Posted on 11th Aug 2014
Iyengar discusses that all yoga are one eventhough they are termed differently like vinyasa yoga or ashtanga yoga (1). This is according to Patanjali. Vinyasa means “separating and putting down or placing in a sequential order.” Vinyasa is made up of two words namely – Vi (disjuncting) and Nyasa (putting down). So if you would take that in the context of yoga it means its step-by-step sequential movements. Asanas (poses) when done the Vinyasa way is connected to one another, meaning each asana is linked to the other. Visamanyasa is the term used when referring to a group of asanas.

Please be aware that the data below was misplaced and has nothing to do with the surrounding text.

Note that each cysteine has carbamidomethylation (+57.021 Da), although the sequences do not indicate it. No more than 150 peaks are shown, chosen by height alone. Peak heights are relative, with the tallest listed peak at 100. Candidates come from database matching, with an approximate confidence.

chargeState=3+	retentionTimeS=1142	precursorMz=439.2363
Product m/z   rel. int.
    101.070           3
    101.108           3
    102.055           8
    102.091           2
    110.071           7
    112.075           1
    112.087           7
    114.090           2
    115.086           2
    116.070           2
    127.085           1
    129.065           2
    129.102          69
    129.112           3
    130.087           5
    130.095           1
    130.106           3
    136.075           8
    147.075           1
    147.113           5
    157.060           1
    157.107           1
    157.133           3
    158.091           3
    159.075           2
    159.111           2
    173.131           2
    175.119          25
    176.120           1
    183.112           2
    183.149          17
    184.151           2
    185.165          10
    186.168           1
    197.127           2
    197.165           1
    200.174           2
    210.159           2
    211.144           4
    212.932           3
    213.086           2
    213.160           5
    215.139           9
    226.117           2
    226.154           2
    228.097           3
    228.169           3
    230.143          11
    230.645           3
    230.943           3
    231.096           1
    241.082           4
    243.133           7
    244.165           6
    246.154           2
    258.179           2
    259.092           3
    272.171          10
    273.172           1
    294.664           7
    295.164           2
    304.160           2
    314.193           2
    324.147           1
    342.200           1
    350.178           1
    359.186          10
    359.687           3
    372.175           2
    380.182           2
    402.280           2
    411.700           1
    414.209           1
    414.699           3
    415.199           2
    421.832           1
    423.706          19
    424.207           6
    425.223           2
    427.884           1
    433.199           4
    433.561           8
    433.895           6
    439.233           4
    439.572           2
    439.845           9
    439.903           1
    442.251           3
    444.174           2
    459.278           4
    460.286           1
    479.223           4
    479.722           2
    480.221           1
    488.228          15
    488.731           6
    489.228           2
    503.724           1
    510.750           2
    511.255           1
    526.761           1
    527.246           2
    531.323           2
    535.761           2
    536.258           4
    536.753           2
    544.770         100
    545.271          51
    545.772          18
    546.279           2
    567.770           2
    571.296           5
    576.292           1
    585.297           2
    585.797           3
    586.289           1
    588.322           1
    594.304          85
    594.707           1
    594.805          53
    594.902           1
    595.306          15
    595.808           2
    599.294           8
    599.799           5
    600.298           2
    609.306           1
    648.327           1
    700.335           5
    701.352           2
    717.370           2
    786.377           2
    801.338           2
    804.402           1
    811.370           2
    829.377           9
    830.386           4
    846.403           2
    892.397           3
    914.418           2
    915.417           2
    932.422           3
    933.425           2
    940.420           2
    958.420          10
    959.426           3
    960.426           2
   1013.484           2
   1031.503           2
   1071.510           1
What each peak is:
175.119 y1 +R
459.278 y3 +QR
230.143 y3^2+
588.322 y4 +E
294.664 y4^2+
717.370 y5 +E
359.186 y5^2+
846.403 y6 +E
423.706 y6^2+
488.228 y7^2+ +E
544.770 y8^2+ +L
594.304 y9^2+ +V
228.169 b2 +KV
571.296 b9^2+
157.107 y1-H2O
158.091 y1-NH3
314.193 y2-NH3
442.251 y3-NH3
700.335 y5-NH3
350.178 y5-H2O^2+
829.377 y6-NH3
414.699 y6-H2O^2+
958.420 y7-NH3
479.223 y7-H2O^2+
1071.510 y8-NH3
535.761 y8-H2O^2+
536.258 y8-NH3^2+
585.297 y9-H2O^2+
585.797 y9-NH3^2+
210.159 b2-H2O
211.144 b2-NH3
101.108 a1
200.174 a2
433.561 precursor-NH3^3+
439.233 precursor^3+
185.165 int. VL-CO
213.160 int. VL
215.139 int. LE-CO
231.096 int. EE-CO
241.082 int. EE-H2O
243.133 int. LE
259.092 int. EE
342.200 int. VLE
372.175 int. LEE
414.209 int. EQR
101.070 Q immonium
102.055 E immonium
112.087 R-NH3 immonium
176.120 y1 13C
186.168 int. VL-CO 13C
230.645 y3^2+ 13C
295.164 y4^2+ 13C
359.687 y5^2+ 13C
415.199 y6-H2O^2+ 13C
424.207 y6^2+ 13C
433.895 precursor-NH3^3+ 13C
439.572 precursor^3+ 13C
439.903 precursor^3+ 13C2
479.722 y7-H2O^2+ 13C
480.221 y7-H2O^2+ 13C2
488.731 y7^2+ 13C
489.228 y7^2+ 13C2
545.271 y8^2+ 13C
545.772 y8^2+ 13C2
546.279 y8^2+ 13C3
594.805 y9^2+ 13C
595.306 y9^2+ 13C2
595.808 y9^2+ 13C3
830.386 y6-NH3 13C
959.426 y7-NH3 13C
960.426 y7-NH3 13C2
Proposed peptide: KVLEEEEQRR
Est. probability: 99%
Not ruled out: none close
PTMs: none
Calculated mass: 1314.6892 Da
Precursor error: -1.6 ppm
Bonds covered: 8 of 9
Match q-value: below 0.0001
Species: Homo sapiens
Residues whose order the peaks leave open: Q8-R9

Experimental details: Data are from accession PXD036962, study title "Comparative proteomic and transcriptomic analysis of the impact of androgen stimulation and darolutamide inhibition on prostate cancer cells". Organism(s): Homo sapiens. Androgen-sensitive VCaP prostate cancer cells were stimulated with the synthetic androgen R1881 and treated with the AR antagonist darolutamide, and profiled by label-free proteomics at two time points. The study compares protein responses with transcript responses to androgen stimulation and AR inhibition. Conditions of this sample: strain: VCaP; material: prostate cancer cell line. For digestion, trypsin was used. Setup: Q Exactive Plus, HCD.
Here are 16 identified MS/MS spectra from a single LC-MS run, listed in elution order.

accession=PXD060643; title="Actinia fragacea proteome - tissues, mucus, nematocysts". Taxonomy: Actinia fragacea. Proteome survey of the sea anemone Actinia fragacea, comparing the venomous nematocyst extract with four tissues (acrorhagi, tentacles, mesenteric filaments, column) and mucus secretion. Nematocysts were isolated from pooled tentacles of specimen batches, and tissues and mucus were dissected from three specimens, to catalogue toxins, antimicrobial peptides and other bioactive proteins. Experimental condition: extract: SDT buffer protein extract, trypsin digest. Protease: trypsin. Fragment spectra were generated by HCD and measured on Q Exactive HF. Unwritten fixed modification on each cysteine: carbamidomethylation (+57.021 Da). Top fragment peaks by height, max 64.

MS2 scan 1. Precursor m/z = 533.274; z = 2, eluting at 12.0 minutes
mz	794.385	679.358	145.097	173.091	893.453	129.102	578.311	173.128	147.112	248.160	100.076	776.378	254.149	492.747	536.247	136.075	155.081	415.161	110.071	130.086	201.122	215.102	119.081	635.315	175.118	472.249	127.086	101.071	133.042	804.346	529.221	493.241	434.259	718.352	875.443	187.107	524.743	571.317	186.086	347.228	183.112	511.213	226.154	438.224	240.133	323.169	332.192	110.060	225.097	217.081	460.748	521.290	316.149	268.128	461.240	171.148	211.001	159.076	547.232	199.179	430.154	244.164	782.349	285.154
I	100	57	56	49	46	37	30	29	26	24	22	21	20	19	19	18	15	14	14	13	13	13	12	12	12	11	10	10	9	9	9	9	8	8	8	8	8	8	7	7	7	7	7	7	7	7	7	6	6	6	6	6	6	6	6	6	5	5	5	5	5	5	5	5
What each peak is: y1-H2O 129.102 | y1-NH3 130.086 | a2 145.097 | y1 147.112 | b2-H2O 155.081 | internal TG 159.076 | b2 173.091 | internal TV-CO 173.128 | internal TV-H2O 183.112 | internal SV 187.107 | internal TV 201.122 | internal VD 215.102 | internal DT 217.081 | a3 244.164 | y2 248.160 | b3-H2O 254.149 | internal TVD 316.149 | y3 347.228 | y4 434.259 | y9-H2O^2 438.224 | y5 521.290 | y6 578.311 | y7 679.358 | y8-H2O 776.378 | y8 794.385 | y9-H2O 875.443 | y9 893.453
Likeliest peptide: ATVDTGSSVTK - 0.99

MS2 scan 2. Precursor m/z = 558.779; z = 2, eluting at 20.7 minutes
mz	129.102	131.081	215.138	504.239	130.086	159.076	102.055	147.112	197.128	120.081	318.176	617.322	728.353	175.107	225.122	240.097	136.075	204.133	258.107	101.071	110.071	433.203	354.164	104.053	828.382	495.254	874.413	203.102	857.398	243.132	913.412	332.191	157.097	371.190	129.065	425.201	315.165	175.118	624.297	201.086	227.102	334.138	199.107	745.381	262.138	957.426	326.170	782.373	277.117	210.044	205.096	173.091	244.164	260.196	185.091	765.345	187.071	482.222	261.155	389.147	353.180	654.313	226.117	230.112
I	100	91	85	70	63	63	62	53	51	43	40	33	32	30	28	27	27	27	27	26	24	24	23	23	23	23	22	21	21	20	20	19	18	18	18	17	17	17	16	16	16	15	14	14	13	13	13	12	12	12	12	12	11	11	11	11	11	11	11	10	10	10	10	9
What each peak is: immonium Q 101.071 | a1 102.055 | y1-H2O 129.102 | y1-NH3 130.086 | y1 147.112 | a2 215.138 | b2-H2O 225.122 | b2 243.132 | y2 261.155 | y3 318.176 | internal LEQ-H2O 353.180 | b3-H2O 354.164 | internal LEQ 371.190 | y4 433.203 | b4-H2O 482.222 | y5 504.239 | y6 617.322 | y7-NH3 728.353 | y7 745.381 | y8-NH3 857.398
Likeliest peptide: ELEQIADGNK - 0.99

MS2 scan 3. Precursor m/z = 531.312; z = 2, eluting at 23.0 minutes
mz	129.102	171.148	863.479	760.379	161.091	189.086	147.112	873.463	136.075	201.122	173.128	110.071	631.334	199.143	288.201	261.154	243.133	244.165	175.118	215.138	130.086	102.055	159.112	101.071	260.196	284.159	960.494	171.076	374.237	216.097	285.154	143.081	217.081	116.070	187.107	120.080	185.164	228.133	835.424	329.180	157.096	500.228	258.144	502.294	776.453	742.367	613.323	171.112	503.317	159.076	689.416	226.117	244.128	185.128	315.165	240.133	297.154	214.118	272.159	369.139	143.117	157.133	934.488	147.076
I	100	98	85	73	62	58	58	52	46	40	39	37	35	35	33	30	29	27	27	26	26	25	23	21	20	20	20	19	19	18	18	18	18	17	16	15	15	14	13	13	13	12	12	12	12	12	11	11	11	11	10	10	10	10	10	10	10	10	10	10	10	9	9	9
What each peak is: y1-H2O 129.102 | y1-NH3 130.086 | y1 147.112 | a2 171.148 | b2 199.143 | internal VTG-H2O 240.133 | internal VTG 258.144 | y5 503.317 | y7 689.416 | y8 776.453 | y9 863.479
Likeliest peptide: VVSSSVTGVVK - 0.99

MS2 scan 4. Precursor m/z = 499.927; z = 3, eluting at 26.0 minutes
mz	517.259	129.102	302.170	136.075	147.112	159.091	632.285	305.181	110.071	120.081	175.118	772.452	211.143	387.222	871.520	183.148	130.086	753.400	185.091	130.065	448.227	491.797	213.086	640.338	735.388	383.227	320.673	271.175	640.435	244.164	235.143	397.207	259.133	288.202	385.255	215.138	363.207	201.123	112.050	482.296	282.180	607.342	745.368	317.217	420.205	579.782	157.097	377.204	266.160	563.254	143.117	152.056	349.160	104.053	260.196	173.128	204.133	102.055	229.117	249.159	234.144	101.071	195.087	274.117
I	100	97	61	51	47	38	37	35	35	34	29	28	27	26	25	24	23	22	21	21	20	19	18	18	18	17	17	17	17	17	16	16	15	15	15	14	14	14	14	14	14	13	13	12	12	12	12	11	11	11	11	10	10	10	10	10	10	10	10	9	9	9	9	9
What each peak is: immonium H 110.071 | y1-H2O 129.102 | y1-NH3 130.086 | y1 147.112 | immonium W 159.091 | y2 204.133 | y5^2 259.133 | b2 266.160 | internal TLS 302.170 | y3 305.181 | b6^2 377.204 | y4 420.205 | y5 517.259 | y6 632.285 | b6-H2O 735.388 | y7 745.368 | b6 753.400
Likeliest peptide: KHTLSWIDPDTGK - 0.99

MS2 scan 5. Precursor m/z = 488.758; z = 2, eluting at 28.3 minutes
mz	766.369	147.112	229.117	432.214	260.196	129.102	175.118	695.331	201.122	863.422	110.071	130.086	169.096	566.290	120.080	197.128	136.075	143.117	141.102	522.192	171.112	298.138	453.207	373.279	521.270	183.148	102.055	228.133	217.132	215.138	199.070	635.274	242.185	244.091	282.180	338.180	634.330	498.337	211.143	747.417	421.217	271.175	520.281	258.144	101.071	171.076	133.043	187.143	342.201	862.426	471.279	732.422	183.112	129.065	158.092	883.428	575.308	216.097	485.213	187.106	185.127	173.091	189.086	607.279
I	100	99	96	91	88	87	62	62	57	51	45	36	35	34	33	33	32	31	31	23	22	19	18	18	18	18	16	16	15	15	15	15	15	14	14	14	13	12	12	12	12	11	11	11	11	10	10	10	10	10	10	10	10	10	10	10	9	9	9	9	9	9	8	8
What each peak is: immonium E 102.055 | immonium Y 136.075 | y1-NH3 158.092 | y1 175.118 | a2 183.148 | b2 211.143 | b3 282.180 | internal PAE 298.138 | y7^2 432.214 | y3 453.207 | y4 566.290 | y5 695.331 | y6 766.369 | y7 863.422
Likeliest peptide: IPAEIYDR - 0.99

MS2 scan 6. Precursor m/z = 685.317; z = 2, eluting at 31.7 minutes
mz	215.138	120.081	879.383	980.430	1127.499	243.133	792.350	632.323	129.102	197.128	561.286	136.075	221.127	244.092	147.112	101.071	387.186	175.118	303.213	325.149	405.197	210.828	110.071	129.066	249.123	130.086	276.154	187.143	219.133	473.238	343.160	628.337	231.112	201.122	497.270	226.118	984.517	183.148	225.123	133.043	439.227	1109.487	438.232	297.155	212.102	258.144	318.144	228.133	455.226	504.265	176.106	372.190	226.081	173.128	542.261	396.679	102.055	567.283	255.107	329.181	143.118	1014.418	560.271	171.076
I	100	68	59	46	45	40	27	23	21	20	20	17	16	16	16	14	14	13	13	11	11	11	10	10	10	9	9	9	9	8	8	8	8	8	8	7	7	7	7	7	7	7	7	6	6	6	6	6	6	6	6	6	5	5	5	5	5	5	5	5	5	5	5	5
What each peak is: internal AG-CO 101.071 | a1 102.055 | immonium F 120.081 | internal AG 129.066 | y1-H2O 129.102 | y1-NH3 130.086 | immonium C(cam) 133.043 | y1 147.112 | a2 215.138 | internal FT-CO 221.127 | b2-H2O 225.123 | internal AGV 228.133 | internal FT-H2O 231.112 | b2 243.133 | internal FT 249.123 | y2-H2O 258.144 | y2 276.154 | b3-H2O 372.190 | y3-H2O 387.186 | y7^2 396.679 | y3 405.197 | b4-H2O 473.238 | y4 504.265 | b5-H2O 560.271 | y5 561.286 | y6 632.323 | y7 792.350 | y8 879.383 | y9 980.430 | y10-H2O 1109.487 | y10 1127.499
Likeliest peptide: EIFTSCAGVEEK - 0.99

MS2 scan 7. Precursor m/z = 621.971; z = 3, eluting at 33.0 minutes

There are three types of vinyasa and visamanyasa (1):
1. Viloma vinyasa – this is the ordering of asanas wherein the asanas goes against the current, it is ascending or the unnatural order. The asanas linked are opposite each other, for example forward extension is then followed by backward extension.
2. Anuloma vinyasa – this is the opposite of viloma vinyasa wherein the asanas goes along the current, it’s descending (complicated to simple asanas) and natural in order
3. Pratiloma vinyasa – proceeding from simple to complicated asanas
What is commonly practised in yoga schools is simple to complicated asanas (pratiloma vinyasa) and then closing from complicated to simple asanas (anuloma vinyasa).
(1) Iyengar, B.K.S. (2009). Astadala Yogamala Volume-2: Collected Works. India: Allied Publishers Private Ltd.